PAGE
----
Saturday, May 17, 2014

test-studio – Unit Testing for nodejs How it Should be

It’s been a while! Freakin’ awesome to see you again.

We’ve been working on some cool stuff! The next evolution of tribe is coming and it’s going to change how we think about developing applications on the HTML/JS/CSS stack. But that’s for later.

What’s test-studio?

We were going to prepare a video showing the cool stuff it can do but quickly realised that was going to take a while, and we’re busting to show you. So, here’s a nice pretty picture instead.

 test-studio

Looks kinda like a web based front end for nodejs unit tests, complete with sweet debugging.

Why Would I Want to Use it?

It

  • can run tests individually, in groups or whole suites,
  • integrates sweetly with node-inspector and can step the debugger in to individual tests,
  • keeps your tests in sync automatically as you work,
  • captures console output and error details for each test,
  • installs in seconds using this npm package.

Basically the sorts of things you would expect from a good test client.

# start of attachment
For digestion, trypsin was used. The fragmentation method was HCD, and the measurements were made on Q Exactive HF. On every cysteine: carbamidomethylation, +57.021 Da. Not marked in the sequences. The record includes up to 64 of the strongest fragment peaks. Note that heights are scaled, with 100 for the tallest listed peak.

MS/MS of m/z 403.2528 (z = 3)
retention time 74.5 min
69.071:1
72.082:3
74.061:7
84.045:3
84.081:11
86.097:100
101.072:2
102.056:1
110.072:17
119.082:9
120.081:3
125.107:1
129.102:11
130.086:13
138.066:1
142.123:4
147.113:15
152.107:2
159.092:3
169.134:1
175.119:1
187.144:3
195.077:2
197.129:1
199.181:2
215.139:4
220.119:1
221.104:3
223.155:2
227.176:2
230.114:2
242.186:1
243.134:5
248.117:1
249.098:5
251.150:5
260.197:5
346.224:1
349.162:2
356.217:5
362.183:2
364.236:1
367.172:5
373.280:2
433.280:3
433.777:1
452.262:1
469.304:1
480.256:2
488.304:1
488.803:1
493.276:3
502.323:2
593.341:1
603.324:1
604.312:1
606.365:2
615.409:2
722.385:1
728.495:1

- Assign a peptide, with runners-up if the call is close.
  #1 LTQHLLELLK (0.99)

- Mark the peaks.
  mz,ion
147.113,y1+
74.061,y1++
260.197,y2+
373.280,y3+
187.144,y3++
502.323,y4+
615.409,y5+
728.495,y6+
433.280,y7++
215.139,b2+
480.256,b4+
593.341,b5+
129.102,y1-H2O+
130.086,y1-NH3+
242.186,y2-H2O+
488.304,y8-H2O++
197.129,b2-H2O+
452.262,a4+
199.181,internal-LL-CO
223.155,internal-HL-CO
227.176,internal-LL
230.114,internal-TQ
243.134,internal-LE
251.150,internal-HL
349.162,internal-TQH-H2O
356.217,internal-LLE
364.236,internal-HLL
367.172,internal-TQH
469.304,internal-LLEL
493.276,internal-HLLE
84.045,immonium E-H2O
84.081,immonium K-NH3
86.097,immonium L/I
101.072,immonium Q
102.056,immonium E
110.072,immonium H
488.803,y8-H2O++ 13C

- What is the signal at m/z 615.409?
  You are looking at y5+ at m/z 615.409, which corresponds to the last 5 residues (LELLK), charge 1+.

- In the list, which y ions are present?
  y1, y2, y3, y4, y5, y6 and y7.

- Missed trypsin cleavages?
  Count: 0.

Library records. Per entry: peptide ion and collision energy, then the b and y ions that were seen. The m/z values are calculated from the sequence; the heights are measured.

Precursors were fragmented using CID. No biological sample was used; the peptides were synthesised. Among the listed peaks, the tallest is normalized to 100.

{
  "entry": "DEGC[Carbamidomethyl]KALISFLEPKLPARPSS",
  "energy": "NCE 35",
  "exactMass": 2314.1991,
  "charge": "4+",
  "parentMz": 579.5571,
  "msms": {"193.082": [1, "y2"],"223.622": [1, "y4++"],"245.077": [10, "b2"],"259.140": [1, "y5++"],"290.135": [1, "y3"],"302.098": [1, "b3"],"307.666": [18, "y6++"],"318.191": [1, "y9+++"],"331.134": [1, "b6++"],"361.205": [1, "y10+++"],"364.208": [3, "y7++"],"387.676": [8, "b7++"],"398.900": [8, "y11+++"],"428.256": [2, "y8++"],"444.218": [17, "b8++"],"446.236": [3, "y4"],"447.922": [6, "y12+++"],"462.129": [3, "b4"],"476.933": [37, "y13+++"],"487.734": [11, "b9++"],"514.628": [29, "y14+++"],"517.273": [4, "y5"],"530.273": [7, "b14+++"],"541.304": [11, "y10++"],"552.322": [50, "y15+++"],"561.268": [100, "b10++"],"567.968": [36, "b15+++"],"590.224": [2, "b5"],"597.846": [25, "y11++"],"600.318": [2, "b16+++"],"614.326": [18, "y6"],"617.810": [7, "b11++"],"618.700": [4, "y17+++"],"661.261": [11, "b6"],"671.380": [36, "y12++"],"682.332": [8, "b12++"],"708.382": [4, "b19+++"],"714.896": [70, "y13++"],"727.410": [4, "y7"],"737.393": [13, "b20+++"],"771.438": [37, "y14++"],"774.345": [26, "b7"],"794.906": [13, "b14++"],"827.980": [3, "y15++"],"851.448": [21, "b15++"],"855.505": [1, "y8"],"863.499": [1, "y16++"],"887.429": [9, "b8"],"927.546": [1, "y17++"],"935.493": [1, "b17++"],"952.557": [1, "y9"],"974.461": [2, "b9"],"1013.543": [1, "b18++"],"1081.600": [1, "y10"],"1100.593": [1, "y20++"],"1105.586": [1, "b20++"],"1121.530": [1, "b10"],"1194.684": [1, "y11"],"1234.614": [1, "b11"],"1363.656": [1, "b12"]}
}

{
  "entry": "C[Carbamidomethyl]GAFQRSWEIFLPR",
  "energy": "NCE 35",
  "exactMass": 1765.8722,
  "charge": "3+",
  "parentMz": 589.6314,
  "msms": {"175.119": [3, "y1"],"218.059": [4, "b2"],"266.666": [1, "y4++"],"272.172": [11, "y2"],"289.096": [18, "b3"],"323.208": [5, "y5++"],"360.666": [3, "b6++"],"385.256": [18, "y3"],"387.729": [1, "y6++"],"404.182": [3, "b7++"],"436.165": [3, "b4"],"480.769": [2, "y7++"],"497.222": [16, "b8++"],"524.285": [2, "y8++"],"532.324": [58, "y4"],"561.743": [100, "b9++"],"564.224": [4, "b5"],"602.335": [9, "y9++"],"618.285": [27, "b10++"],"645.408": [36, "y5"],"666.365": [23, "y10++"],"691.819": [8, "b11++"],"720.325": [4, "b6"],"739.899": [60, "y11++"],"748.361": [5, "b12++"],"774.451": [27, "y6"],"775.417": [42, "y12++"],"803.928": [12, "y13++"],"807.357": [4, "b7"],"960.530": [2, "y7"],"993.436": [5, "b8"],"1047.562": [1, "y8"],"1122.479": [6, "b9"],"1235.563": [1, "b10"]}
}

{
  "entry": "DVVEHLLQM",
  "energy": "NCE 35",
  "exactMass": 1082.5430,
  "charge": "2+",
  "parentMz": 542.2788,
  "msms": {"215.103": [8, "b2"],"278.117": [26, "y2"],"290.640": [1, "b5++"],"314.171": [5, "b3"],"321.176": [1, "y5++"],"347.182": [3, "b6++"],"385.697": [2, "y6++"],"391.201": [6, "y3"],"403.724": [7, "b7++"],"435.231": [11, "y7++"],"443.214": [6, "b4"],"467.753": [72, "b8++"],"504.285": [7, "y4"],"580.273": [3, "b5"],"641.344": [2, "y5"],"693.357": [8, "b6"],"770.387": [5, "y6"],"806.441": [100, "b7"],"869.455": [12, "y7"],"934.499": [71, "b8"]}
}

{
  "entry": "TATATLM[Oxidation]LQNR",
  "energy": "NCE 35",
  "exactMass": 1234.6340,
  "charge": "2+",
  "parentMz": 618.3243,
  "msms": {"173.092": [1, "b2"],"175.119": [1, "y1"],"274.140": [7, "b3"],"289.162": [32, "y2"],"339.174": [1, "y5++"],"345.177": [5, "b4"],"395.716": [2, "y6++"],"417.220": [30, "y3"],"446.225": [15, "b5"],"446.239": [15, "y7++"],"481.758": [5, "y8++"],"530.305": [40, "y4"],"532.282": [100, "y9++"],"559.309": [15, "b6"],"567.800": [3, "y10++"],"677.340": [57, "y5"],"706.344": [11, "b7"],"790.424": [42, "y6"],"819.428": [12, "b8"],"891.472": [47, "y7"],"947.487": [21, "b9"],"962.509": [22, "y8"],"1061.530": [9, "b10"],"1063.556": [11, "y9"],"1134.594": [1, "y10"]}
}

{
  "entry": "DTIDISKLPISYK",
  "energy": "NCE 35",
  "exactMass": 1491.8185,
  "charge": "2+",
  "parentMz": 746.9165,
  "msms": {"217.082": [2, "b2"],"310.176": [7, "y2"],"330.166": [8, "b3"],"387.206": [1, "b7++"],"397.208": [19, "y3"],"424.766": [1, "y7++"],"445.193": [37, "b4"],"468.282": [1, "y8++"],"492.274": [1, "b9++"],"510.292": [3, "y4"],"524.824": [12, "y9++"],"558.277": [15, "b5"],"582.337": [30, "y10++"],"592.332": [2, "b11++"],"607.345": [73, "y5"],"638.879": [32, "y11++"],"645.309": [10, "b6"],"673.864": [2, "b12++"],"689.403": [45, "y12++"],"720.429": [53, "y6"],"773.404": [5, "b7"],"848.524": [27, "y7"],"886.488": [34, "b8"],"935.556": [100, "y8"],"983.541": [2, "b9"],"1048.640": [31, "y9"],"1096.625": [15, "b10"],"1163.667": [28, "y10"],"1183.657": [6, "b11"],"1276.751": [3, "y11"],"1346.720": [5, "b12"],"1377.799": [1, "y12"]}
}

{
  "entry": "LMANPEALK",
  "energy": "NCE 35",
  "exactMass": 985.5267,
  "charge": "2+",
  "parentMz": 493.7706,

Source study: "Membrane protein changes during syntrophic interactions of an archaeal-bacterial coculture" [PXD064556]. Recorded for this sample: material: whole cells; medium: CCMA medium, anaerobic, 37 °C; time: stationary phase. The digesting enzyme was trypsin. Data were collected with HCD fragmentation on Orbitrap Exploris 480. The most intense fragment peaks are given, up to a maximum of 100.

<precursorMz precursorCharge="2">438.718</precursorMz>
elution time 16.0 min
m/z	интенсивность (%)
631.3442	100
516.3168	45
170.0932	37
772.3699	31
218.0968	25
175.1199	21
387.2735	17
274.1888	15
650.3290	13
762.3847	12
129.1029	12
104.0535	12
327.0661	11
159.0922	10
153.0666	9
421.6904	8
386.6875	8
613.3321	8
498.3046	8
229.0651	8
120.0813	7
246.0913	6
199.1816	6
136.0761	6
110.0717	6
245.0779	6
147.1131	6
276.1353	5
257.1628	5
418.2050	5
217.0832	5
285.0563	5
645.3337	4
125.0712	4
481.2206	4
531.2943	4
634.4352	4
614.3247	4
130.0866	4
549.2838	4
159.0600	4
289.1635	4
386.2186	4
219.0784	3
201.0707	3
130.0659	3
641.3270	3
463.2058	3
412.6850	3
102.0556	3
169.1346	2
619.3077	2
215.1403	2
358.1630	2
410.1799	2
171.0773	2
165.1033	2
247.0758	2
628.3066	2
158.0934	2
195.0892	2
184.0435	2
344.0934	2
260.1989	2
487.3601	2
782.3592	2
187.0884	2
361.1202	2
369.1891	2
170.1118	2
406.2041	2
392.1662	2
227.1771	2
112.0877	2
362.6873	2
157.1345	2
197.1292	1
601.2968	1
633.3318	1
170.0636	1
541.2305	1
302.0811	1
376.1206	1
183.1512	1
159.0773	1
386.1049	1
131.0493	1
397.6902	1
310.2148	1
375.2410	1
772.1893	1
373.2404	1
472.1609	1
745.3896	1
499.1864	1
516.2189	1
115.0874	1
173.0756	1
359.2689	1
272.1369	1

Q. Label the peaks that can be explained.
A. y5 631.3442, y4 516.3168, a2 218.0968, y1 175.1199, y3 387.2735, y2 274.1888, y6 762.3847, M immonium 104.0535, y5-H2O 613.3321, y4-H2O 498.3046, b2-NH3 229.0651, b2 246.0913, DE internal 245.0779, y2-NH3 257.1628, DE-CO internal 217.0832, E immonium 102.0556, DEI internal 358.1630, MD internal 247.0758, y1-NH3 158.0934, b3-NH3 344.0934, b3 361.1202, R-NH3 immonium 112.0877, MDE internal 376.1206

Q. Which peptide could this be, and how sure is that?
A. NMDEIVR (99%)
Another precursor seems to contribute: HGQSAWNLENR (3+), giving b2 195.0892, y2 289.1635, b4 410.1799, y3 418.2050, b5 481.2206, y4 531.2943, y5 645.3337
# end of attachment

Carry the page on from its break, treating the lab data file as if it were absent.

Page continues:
It currently only supports mocha, but we will add support for other test frameworks given demand. There are also a few other useful things we’ve added.

Other Useful Things?

To show you some of the goodies we’ve added, we’ll use some examples. The tests below are all focused around the following simple module.

    var i = 0;

    module.exports = {
        next: function (increment) {
            return i += (increment || 1);
        }
    }

Pretty basic stuff, increment a variable by the argument if supplied, or by 1 if not, and return the result.

sinon and chai Integration

We’ve integrated sinon and chai and exposed them as psuedo-globals so you don’t need to require them in every file.

    suite('counter', function () {
        test('counter increments by one if no argument is supplied', function () {
            var counter = require('./counter');
            expect(counter.next()).to.equal(1);
            expect(counter.next()).to.equal(2);
        });
    });

The chai assert function is also available. We’ll show you an example of sinon in a sec. You can, of course, still use whatever libraries you like.

Refreshing Modules

A common issue with testing nodejs modules is that they are cached and return the same instance for each request. When we add another test for our counter, we don’t want to depend on the first test we wrote being executed first. Enter require.refresh.